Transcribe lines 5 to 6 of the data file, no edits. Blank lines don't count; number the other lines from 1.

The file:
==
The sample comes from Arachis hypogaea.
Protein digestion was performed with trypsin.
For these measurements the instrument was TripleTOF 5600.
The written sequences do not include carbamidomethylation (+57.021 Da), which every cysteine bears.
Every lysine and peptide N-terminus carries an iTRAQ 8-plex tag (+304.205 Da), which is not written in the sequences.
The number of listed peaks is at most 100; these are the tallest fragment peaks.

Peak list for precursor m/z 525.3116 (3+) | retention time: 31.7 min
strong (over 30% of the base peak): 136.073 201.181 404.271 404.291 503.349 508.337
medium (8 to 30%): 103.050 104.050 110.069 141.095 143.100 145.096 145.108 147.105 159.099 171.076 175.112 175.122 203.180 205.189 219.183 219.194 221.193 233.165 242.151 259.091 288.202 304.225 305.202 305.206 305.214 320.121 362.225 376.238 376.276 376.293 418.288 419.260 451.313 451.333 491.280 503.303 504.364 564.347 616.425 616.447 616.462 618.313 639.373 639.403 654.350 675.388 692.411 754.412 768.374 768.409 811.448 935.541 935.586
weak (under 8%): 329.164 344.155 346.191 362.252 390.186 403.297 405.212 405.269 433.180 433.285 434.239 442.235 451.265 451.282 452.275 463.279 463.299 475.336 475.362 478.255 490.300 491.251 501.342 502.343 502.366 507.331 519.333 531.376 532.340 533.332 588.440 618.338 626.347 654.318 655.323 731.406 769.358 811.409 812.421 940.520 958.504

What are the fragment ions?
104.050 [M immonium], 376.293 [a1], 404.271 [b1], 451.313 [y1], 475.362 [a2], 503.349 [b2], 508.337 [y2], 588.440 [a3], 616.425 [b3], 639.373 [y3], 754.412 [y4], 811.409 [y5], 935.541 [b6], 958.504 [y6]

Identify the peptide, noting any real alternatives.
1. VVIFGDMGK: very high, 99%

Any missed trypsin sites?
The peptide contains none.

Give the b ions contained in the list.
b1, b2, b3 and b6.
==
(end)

Every lysine and peptide N-terminus carries an iTRAQ 8-plex tag (+304.205 Da), which is not written in the sequences.
The number of listed peaks is at most 100; these are the tallest fragment peaks.